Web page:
On August 27, the World Bank came out with a statement suspending the Doing Business Report. The statement said that a number of irregularities have been reported regarding changes to the data in the Doing Business 2018 and Doing Business 2020 reports, published in October 2017 and 2019. The changes in the data were inconsistent with the Doing Business methodology.
It is not that the Doing Business Report and the Ease of Doing Business ranking is coming under criticism for the first time. It was earlier challenged by labour groups, environment groups for promoting de-regulation leading to violations of labor rights and destruction of the environment.
The integrity of the data was raised in 2018 when the then chief economist of World Bank Paul Romer publicly stated that the decline in the ranking of Chile resulted from methodological changes, rather than a deterioration of Chile’s business environment, and may have been the result of the World Bank staff’s political motivations. The ranking of Chile went down when the socialist government came to power. He went on to apologize to Chile for conveying the wrong impression.
While Chile was downgraded, the case was different for India, who gained an increase in its ranking. It was pointed out that these are also due to the changes in the methodology and not due to change of business climate as such. Independent analysis with consistent methodology shows that the changes are just half of what was otherwise reported by the Doing Business report.
The World Bank, instead of standing with their chief economist, chose to defend the report leading to the resignation of Paul Romer. After firing the whistleblower, this suspension of the Doing Business Report now does not improve the Bank’s credibility.
The critique of the report is not about data manipulation, but a credibility question to the World Bank. The data given by the World Bank is usually quoted as truth by economists, policy makers and academicians. The loss of face will have a bearing on how the World Bank is perceived particularly in the global south. The report is said to be influential in determining the business climate and subsequent investments to countries. If the report itself could be biased and manipulated, the institution faces a huge challenge.
The question here is not limited to data integrity alone but that of intent too. The labour movements and civil society organisations have been pointing out how the ranking is being used to deregulate labour rights and environment regulations. The report seems to be based on the wrong assumption that what is good for the business is good for the environment, labour and the society as a whole.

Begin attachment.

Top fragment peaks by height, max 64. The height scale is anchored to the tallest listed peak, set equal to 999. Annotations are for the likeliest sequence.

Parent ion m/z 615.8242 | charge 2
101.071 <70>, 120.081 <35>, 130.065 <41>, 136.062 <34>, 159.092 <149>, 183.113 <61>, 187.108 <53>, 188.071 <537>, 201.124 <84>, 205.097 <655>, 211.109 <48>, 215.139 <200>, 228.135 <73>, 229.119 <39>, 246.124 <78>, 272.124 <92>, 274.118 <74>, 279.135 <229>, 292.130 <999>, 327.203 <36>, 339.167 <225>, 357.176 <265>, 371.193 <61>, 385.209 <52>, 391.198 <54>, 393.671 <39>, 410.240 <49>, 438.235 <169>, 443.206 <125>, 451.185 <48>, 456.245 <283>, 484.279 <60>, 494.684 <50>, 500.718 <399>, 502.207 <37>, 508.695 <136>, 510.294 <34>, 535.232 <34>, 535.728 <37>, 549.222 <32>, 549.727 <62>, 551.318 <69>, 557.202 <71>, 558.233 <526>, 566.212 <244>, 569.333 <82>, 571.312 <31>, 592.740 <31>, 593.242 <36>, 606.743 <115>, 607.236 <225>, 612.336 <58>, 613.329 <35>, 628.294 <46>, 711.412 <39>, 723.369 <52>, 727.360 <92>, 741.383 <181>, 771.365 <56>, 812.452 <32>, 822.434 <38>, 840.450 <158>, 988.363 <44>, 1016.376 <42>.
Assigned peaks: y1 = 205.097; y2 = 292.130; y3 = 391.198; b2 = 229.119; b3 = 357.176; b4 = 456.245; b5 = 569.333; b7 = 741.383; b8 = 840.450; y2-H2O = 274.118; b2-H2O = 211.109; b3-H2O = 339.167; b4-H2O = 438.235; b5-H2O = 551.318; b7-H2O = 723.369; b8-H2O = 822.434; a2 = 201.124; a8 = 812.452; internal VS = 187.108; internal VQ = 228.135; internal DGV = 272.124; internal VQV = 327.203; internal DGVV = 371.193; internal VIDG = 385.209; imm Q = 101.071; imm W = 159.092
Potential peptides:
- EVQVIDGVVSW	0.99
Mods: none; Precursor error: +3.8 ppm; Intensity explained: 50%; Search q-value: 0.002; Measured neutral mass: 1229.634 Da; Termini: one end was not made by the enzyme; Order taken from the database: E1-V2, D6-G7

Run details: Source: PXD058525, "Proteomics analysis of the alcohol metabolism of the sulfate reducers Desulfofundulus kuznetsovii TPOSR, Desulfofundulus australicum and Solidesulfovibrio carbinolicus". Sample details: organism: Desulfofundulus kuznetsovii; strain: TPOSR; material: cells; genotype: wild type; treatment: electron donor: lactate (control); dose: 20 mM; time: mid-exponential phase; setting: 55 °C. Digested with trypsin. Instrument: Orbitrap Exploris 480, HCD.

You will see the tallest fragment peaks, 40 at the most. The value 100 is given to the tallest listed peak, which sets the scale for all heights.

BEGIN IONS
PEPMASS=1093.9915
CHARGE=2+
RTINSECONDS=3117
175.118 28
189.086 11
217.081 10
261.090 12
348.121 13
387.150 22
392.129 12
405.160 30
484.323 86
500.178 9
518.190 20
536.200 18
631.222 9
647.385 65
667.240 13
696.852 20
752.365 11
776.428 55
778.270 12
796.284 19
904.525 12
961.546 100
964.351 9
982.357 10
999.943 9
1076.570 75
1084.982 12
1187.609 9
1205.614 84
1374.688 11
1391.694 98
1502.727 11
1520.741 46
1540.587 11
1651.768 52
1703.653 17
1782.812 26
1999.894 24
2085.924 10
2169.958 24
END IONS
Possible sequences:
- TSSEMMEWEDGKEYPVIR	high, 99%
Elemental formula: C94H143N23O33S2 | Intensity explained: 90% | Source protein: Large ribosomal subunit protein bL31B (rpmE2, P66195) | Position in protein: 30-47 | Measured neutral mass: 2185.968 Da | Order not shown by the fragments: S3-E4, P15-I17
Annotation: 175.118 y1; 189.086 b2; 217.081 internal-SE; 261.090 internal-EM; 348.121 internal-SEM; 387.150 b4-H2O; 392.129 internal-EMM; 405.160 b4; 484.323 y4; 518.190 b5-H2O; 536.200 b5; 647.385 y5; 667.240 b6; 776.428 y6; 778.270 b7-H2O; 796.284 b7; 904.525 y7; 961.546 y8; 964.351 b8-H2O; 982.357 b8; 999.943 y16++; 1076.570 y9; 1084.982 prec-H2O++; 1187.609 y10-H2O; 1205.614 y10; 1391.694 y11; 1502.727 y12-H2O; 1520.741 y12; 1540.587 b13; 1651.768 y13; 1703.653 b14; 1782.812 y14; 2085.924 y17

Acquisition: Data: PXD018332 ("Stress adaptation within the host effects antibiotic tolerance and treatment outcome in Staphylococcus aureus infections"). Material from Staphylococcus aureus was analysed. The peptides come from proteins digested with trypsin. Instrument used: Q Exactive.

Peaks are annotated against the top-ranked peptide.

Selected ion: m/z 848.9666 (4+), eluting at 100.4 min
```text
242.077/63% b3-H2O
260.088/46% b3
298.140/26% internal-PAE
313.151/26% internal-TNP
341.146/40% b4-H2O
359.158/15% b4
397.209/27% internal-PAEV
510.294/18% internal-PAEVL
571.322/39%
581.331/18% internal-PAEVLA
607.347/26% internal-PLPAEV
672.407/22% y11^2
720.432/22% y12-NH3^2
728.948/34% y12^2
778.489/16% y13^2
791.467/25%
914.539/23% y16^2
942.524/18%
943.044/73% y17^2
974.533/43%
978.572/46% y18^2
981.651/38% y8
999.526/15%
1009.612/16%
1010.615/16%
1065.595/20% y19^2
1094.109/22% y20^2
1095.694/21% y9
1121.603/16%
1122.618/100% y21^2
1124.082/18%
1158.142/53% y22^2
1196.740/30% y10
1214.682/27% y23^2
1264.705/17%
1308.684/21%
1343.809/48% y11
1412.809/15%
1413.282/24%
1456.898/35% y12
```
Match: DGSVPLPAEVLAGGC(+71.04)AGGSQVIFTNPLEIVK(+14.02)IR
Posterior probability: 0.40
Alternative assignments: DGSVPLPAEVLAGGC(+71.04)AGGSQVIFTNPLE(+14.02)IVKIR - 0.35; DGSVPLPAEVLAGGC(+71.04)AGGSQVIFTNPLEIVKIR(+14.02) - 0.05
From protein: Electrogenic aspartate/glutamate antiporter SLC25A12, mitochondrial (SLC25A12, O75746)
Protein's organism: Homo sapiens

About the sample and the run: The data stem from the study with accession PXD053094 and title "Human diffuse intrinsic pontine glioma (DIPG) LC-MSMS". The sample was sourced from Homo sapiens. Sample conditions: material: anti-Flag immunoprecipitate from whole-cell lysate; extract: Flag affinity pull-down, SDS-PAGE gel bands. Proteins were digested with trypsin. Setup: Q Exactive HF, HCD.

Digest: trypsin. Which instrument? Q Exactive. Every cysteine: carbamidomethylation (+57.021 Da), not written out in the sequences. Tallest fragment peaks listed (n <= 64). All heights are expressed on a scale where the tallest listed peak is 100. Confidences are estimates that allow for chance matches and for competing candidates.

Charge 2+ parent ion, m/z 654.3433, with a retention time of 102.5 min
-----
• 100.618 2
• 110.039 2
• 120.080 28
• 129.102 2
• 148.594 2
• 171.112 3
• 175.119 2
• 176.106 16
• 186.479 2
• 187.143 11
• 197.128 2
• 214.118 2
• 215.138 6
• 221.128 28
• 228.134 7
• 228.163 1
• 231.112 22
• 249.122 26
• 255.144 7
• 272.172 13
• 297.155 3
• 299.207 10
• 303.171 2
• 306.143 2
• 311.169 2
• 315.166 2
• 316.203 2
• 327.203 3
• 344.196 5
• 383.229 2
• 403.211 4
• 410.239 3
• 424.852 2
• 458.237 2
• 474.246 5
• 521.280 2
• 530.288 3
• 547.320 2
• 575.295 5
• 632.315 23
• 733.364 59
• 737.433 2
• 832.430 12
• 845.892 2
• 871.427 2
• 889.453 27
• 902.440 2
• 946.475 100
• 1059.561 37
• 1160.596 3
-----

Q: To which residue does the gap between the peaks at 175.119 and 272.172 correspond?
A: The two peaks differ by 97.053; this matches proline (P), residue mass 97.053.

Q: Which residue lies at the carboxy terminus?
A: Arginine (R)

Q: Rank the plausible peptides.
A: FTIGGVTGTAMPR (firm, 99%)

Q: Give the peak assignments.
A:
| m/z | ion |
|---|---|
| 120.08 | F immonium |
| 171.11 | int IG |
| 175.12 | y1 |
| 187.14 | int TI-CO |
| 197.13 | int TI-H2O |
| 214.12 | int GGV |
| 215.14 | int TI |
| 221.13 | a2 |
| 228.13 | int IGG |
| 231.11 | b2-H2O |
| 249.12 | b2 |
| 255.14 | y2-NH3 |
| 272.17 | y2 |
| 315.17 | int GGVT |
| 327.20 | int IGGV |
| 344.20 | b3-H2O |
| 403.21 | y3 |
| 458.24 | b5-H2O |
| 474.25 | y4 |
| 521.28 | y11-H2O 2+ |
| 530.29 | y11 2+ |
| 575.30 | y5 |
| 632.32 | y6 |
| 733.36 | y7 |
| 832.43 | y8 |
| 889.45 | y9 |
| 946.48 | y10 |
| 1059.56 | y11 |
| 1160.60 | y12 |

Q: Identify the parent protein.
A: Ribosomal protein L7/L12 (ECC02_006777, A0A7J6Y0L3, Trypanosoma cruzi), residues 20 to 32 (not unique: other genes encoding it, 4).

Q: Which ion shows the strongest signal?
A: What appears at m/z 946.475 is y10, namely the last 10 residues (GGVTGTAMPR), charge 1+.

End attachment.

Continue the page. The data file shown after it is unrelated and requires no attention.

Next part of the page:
“While Chile was downgraded, India gained increase in ranking. It was pointed out that this is also due to changes in methodology“
The reports which started to reduce red tape ism however is being used as a tool to push governments into reforms to reduce taxation and to deregulate land, labour and environment norms. It has become a tool for corporates and powerful nations to open up economies and accelerate extraction of resources.
In our country, the ease of doing business is used for pushing every reform whether it is within the parameters or not. For eg, the draft amendment to the EIA draft which waters down even the existing norms which relaxes public consultation and allows for post-facto environment clearance allowing the violator to pay and get away is introduced to promote ease of doing business.
The draft was met with huge backlash with more than 17 lakh comments from all sections of people including students, civil society, environmental activists, academicians, affected communities etc. Likewise the changes in the labour laws providing for ease of hiring and firing and regulations on unionisation has seen massive labour protests. Every sector is opening up to reforms which will ease doing business without looking at the beneficial parts of regulation whether it is mining, urban development or promotion of infrastructure corridors.
This one-sided push is what doing business report promotes leaving out the dimensions of sustainability, equity and ethical business practices. Ease of doing business has come to represent reforms which bypass regulations, promote private capital, reduces taxation and promotes extraction.
The report and intent is not about data integrity alone but much more. This is the time for the World Bank not just to suspend the report but give it a Covid burial.
The article published in CounterView can be accessed here.